Conducting cool summer research in the Arctic

Sep 09, 2013 by Robyn Nissim
Mark Barton.

The Arctic Coastal Ecosystems Survey (ACES) is focused on understanding the ecological role of near-shore and lagoon habitats of the Chukchi and Beaufort Seas that surround Alaska and its connectivity with the coastal ocean. These habitats are incredibly important to the local population that subsists on them, yet they are also anticipated to be impacted by both climate change and increasing human interactions (such as increased traffic, commercial fisheries and oil exploration). FIU researchers aim to establish a baseline to measure impacts of observed ecosystem variability through the continuum of environmental and anthropogenic change in the Arctic.

Scientist and Ph.D. student Mark Barton and Ann Robertson from National Oceanic and Atmospheric Administration (NOAA) went to Barrow, Alaska, for the majority of the summer to collect fish and invertebrates in the nearshore, across 12 sites along the Chukchi and Beaufort coast as well as within the local estuary, Elson Lagoon. These samples were collected with a beach seine, a net that is set in a semicircle from one point on a beach to another, and then dragged ashore.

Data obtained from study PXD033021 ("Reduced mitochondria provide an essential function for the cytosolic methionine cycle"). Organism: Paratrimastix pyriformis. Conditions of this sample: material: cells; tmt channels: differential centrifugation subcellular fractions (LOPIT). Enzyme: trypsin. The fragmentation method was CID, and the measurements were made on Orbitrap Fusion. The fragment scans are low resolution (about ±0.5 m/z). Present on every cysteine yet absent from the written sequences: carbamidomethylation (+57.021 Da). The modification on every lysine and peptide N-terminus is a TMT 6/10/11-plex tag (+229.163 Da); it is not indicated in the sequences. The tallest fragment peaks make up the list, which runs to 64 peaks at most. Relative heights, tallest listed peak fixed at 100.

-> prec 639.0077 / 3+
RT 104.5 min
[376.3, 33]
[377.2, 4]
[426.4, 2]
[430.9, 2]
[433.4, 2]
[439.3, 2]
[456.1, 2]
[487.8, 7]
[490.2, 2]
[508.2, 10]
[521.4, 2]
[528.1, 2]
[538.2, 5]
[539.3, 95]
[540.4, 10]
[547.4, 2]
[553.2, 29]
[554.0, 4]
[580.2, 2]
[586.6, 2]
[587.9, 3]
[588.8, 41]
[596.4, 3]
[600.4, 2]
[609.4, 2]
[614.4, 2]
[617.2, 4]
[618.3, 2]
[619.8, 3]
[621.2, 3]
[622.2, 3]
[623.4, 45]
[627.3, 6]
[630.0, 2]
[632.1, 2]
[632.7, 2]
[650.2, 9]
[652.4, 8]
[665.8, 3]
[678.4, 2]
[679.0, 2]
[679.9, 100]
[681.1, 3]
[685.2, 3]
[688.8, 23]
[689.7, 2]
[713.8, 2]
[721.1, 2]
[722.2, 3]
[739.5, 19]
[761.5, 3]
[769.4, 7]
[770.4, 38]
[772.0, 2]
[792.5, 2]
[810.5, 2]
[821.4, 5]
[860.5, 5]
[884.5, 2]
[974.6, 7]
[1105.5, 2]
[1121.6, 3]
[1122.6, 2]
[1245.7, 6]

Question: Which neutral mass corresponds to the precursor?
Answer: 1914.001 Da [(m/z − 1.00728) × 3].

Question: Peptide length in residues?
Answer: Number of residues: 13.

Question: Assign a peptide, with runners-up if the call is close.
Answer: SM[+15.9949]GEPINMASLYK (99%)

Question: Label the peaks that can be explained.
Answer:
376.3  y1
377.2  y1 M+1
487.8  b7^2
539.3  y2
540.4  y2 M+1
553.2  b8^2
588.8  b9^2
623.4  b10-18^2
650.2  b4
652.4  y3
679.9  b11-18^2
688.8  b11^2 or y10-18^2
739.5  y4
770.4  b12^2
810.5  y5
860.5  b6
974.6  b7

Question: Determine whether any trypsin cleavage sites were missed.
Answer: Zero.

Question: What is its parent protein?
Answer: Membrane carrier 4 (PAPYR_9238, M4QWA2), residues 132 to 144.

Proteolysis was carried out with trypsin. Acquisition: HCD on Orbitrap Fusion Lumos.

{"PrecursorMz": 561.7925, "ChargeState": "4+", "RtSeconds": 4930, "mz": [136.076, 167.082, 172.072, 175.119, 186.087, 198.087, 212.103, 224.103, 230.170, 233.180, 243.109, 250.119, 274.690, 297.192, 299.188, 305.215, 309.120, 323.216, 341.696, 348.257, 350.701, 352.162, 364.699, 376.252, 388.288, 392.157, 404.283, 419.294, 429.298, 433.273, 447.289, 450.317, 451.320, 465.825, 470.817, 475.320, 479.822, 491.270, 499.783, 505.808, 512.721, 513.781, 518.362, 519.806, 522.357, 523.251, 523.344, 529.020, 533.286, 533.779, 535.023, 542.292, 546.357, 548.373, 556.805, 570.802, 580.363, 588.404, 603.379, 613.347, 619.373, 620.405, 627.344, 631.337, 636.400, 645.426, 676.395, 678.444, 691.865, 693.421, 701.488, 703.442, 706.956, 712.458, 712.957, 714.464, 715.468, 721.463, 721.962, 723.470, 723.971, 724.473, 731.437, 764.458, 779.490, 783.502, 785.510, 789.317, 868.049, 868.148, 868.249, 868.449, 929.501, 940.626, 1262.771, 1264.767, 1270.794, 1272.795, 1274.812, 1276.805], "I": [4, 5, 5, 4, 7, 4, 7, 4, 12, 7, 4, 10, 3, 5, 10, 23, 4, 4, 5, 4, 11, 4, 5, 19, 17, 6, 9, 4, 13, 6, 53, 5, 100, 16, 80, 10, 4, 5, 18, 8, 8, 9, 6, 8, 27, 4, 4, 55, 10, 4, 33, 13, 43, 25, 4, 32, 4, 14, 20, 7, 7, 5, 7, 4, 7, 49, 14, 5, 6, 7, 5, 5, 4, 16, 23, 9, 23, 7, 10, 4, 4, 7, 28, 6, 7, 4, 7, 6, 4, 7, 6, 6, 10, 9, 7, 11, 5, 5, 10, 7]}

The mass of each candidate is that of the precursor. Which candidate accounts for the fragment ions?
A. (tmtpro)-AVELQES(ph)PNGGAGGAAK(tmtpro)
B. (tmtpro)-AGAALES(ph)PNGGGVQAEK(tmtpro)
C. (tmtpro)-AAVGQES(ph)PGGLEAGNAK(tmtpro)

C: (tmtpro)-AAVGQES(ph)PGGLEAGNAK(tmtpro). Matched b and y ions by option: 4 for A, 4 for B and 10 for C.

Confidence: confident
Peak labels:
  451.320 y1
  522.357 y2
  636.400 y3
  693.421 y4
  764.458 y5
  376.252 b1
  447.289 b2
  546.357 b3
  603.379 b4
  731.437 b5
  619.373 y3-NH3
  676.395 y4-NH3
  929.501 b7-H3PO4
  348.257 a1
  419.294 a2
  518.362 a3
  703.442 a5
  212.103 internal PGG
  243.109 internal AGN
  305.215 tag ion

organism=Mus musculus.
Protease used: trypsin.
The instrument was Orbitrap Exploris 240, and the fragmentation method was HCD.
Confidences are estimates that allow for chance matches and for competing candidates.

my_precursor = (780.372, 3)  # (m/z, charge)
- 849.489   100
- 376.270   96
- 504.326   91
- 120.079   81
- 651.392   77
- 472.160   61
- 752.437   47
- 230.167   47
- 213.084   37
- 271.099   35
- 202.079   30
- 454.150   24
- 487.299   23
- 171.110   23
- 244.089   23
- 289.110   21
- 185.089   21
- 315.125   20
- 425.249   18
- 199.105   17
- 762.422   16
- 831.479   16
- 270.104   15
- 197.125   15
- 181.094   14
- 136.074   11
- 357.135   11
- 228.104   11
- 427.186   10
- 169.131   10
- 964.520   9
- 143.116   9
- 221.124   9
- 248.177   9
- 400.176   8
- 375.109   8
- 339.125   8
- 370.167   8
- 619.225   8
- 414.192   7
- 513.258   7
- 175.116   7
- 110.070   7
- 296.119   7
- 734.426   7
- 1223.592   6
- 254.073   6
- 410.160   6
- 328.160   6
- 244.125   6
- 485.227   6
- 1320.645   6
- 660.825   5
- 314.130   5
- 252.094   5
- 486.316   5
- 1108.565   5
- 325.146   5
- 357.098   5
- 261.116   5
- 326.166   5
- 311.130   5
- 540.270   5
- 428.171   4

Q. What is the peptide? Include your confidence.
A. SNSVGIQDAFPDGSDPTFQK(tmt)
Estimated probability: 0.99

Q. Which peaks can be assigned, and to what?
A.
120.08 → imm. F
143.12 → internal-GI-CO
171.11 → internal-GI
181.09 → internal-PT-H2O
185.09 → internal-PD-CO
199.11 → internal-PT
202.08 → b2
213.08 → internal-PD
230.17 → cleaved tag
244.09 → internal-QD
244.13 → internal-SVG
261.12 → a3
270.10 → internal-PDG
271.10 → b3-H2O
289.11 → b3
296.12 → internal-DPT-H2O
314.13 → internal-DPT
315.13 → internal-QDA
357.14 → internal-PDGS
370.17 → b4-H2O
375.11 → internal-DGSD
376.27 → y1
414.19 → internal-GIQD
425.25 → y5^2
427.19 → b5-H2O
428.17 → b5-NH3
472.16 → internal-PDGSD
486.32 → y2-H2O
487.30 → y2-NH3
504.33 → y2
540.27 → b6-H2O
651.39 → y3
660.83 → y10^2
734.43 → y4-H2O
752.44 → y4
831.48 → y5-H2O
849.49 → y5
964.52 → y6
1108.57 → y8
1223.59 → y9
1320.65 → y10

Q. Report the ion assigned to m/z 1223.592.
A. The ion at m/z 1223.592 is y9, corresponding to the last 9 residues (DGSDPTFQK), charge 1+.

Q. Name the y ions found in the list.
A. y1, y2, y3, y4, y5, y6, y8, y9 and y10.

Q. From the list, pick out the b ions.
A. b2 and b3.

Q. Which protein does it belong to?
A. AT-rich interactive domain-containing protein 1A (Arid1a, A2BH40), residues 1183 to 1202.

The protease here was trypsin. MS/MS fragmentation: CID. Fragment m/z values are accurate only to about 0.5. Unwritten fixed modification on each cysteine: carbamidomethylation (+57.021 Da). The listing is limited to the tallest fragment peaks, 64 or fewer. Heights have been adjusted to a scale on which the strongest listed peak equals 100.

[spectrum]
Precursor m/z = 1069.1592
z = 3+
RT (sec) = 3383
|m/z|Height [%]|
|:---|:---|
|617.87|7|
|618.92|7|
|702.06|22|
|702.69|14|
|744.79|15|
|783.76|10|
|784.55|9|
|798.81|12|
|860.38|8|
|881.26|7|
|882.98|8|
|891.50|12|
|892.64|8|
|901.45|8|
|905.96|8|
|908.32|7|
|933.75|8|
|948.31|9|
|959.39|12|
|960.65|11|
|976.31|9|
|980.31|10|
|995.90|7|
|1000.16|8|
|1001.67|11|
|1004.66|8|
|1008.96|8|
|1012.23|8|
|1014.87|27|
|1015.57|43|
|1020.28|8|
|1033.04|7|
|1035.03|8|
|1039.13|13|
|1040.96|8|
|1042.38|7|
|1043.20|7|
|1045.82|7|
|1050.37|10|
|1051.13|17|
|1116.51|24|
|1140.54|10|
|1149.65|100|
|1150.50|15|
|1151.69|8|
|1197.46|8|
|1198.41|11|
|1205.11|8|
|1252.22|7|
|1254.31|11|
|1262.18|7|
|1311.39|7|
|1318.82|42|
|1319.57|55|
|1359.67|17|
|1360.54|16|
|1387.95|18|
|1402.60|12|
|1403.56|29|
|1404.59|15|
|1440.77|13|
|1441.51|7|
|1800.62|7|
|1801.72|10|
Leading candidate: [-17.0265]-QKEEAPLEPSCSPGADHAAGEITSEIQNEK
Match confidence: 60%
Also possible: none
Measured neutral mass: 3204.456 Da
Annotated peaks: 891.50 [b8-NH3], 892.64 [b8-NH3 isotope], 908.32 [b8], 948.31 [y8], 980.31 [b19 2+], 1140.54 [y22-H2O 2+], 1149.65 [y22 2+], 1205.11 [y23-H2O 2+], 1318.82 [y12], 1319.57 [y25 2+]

Throughout this seasonal effort, they collected more than 18,000 fish – approximately 3,000 were retained for further laboratory analysis. More than 90 percent of collected fish were less than 1 year old based on age-length relationships, and a time series of measurements provides evidence that these fish are growing, indicating that the Arctic supports conditions amenable to larval and development.

In addition to the fish collections, Kevin Boswell, an assistant professor in the Department of Biological Sciences and John Moran of NOAA deployed the Autonomous Survey Vessel Nanuq (nanuq is Inupiak for polar bear) to characterize the substrate and bathymetry of the Arctic nearshore, as well as collect and distribution data to complement the biological samples.

Professor Chunyan Li of Louisiana State University collected physical oceanographic data on the current dynamics between the Elson Lagoon and the Beaufort Sea using an Acoustic Doppler Current Profiler. These data will be useful to understand the hydrodynamic connectivity between the lagoon and coastal ocean systems as well as quantify the effects of meteorological forcing on the hydrodynamic processes.

As data emerges, updates will be posted both on the Alaska Observing Ocean System, the NOAA Nearshore Fish Atlas, as well as the team's project blog.

Explore further: Coastal power plant records reveal decline in key Southern California fishes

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